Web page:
ATHENS | Nick Malkoutzis via Macropolis | The September 20 election, the second this year, has probably generated more questions about Greece’s political future and how stable it will be than it has answered. Repetition, it seems, has failed to provide clarity.
The renewal of the SYRIZA–Independent Greeks alliance is perhaps the most cut-and-dried aspect from the fallout generated by the somewhat unexpected results earlier this month. While many have questioned Alexis Tsipras’s honesty, in this election campaign he never disguised his desire to work again with the nationalist party and its leader Panos Kammenos.
Kammenos returned to the Defence Ministry and Tsipras got his waiver to run the country as he sees fit, rather than a coalition partner who demanded a common policy programme based on which the prime minister would govern. In his first meeting with Tsipras the day after the elections, Kammenos carried a manila folder with him but it may as well have been empty.
While the rekindling of his relationship with Kammenos may give Tsipras the only moment of laissez-faire their government is likely to produce, the alliance can certainly not be considered stable. While Kammenos runs a tight ship in terms of ensuring his MPs are loyal, Independent Greeks is never far away from conflict or controversy. The resignation of party MP Dimitris Kammenos over his racist tweets, just a few hours after he was appointed as deputy transport minister, was an instant reminder of the nationalists’ combustibility.
There is an extra layer of uncertainty in this relationship because Tsipras is nowhere near as skilled as Kammenos in keeping his deputies in line when it comes to how they vote. After all, it was the tempestuous relationship between the prime minister and the radical faction of his party that led Greece to a second snap election this year.
In theory, the departure of MPs from the Left Platform to form Popular Unity has stripped SYRIZA of its most cantankerous lawmakers and made the party more homogeneous. The so-called “53” movement, unofficially led by the mild-mannered Finance Minister Euclid Tsakalotos, is now the main faction within SYRIZA. The idea, though, that they will stand aside and let Tsipras have it all his own way is unrealistic.
The “53” have already expressed their opposition to many elements of the bailout and are urging the government to adopt a “parallel programme” of alternative measures. The faction also flexed its muscle over the Dimitris Kammenos affair, when one of its members spoke of being “deeply ashamed” about his inclusion in the cabinet and called for the Independent Greeks MP to be removed. One also has to take into account that, since its founding, SYRIZA is a party that thrives on debate and disagreement. This was its lifeblood in opposition but may yet cause it to seize up in government.
New Democracy is likely to reach SYRIZA levels of internal bickering in the next weeks after its current leader, Evangelos Meimarakis, launched a leadership contest following the conservatives’ unimpressive showing in the elections. Candidates have to submit their applications by 2 October, but the tension will build until the vote, which will possibly take place before the end of the month.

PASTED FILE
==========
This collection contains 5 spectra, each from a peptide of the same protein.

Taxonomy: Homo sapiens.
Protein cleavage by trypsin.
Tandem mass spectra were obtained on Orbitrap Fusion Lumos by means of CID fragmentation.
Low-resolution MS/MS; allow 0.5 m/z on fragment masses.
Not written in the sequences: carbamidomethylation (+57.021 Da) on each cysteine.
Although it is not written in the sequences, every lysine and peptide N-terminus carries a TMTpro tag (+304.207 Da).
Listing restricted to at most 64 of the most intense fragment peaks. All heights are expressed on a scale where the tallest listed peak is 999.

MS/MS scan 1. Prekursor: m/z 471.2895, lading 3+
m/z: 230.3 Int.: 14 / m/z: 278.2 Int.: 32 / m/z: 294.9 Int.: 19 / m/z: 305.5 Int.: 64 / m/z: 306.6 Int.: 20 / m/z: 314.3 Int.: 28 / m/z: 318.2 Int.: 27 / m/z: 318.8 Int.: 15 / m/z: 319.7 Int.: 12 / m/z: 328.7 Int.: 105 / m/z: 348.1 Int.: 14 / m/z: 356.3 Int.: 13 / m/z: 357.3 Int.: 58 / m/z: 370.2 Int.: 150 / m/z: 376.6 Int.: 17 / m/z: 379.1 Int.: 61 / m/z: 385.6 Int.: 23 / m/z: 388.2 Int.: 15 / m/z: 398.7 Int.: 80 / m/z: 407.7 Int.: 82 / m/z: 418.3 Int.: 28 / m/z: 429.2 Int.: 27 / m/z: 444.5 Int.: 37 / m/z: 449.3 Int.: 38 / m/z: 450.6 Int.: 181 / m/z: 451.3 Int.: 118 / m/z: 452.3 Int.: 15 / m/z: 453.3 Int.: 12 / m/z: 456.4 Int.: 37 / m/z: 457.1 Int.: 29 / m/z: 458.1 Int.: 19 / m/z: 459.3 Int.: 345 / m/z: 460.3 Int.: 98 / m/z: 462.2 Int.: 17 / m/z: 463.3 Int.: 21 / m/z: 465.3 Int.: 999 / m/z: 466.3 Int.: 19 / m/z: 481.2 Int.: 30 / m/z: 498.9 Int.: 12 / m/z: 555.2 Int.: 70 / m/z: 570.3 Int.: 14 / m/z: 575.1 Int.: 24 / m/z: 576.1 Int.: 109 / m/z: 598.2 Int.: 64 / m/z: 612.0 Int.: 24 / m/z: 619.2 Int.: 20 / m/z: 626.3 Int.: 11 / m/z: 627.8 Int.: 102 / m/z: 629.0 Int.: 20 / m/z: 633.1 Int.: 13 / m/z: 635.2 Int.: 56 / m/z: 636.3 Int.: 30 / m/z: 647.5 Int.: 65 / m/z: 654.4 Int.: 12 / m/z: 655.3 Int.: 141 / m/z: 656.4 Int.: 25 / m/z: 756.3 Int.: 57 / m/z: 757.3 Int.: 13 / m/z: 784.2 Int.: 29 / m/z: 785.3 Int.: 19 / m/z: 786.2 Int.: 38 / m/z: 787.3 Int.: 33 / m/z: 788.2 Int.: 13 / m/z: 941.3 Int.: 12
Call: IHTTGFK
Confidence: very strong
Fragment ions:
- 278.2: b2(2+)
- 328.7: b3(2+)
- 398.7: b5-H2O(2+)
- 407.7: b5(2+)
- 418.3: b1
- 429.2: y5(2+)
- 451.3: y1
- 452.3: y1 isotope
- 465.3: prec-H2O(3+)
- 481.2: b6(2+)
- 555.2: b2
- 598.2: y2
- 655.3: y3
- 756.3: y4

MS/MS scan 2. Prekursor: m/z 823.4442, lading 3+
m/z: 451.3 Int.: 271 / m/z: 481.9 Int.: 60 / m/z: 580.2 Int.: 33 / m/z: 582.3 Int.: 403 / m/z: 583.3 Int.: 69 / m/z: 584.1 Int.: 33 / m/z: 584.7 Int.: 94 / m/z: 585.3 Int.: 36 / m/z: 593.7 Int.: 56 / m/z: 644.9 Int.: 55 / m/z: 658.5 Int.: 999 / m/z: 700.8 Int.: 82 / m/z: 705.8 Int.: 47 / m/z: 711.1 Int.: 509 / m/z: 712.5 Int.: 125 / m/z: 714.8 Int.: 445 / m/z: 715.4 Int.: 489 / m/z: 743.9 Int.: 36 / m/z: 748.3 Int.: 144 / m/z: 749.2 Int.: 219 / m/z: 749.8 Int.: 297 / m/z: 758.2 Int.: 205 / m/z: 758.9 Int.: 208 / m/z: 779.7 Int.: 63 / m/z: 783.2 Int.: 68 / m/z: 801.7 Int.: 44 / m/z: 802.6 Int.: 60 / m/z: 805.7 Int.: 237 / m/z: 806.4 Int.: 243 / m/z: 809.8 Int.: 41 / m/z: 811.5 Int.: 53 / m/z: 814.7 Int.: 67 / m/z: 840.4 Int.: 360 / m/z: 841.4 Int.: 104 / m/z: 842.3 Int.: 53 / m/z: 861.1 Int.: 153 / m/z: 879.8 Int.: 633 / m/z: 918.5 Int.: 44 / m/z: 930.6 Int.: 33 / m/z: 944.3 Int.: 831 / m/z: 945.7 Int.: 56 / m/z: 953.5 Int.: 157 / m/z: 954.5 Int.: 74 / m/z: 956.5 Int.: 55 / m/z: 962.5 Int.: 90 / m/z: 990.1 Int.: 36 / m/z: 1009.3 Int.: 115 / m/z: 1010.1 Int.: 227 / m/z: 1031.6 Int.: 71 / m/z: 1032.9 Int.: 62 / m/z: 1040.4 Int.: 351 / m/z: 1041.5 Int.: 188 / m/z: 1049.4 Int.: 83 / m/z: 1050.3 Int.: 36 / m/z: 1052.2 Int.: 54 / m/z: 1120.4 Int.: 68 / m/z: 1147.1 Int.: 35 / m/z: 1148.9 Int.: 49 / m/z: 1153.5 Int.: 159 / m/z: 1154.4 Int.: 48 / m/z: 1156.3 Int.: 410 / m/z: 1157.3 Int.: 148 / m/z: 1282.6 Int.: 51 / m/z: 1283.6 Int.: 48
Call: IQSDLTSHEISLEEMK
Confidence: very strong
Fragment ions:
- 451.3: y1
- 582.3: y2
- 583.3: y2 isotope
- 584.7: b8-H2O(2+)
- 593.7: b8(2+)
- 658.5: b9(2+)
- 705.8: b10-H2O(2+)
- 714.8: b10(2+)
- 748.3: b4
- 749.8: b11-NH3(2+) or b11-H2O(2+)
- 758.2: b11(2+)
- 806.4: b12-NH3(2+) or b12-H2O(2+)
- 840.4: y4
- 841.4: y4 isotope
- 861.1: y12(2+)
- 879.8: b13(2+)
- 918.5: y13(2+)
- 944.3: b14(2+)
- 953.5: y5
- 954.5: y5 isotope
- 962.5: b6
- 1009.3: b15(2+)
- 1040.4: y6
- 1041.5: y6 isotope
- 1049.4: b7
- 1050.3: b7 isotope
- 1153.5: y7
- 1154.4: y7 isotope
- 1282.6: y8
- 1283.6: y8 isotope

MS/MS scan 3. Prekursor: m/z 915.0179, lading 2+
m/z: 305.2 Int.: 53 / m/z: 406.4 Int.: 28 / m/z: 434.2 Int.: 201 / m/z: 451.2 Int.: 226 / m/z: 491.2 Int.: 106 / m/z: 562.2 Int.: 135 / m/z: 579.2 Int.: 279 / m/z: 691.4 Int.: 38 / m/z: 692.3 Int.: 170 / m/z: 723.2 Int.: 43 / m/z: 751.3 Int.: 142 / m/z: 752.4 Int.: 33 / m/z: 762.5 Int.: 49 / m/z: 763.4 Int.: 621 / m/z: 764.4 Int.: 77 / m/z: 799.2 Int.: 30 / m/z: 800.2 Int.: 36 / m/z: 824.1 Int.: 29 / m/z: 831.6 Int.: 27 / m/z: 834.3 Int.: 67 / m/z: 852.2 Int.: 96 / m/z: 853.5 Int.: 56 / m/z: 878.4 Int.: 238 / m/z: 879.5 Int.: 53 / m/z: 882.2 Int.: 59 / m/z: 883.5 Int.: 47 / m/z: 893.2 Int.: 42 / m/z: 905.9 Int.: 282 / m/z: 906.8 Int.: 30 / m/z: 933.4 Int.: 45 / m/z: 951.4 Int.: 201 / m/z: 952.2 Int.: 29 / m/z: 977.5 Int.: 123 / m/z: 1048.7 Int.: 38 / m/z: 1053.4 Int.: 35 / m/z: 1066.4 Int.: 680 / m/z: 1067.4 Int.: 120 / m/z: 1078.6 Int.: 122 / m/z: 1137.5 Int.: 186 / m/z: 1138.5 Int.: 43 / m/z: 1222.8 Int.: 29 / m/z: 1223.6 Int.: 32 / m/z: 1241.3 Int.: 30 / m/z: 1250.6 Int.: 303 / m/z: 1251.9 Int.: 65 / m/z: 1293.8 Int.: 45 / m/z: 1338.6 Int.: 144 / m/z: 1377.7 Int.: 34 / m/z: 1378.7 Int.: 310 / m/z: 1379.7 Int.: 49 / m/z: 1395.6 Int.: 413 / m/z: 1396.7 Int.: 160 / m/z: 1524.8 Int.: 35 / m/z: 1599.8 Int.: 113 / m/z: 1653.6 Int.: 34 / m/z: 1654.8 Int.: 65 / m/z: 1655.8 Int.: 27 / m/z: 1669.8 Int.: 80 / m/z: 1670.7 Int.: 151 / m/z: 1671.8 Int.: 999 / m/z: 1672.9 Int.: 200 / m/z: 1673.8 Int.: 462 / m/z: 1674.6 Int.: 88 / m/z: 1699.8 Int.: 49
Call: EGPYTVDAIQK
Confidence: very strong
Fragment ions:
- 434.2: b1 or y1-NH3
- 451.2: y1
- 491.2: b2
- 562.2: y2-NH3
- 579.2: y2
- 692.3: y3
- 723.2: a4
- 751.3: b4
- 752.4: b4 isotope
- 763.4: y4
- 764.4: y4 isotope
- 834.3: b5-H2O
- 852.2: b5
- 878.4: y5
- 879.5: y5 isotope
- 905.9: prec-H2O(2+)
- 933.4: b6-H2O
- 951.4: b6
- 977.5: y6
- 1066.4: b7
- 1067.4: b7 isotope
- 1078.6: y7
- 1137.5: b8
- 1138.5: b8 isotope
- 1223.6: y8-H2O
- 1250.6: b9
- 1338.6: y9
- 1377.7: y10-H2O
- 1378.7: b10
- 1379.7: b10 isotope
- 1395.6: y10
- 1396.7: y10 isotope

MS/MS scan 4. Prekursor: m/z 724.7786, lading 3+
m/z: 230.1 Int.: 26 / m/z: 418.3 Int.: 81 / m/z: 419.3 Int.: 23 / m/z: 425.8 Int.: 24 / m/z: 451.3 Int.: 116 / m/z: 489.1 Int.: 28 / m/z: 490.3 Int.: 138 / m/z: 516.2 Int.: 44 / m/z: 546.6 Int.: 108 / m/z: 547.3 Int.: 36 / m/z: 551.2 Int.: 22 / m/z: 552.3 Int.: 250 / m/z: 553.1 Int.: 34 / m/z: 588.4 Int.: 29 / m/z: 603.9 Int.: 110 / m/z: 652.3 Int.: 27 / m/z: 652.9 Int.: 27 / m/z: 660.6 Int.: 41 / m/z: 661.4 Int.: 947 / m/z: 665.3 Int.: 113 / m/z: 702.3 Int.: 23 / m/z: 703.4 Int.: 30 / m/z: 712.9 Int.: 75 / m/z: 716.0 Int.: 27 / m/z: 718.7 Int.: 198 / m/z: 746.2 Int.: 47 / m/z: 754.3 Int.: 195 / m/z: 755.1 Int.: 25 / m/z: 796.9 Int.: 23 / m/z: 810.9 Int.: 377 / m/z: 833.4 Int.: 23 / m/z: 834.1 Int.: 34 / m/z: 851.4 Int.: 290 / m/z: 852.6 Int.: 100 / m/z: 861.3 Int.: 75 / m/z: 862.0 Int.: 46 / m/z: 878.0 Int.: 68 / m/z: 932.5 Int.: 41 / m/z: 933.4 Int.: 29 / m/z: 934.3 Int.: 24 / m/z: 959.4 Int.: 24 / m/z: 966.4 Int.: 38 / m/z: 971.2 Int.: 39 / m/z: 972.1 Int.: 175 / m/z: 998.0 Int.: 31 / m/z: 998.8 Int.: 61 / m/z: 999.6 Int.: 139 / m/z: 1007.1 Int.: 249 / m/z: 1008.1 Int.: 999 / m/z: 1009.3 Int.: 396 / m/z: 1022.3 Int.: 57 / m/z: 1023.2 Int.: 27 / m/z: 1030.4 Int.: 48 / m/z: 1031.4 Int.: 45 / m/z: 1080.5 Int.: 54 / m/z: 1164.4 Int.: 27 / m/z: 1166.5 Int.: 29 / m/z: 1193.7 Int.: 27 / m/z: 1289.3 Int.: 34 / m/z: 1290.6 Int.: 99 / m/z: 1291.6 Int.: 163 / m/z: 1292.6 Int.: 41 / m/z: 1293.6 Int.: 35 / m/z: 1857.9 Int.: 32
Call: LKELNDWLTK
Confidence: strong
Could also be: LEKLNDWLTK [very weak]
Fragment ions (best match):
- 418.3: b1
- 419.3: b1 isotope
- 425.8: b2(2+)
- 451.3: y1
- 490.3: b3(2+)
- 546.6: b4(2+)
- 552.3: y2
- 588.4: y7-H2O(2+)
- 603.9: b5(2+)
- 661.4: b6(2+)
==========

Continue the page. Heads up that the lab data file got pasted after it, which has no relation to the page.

There has already been an indication that candidates wanting to take the party in completely different directions will compete for the leadership. Former Administrative Reform Minister Kyriakos Mitsotakis was the first to step forward. He sees New Democracy as a liberal, reformist party but others, such as ex-Health Minister Makis Voridis, who is also expected to run, envision a party that is much further to the right.
Such centrifugal forces could mean that although the party will have gone through a process of renewal at its highest level in the period of a few weeks, there may be great agitation in the ranks below.
In contrast to its one-time rival, PASOK seems a picture of health after it increased its share of support and was the only parliamentary party to see its number of votes rise in the elections following an alliance with the almost non-existent Democratic Left (DIMAR). Under the affable Fofi Gennimata, PASOK can again try to claim a central role in the regeneration of Greece’s centre-left.
However, a closer inspection of PASOK’s results shows that although its votes increased by about 52,000, this was only a fraction of the 30,000 ballots cast in favour of DIMAR in January and the 152,000 that went to George Papandreou’s Movement of Democratic Socialists eight months ago. The former prime minister’s party did not run in Sunday’s elections.
Perhaps, though, a more significant obstacle to the revival of the centre-left is that centrist Potami has rejected the idea of cooperating with PASOK, despite seeing its support slip by 2 percentage points to just 4 percent on Sunday. Instead, Potami leader Stavros Theodorakis has called a congress for early December to discuss where the party went wrong in the campaign.
A reconstituted centre-left that could attract disgruntled New Democracy voters if their party takes a turn to the right, as well as disenchanted SYRIZA supporters if the leftists fail to show any appetite to break with the compromised practices of the past, could become a force in Greek politics. But we are a long way from that point. Potami has to go through its period of existential angst, while PASOK will struggle to convince that it can be at the heart of anything that claims to be new and dynamic. A simple look at the 17 MPs the socialists elected is enough to see that the party has been reduced to a small collection of stalwarts.
So, what the latest ballot has left us with is with a strange governing coalition that is prone to bouts of neuroses and an opposition that is likely to be too busy navel-gazing to be any use in facing up to the challenges ahead. Extracting some stability out of this morass will be some feat.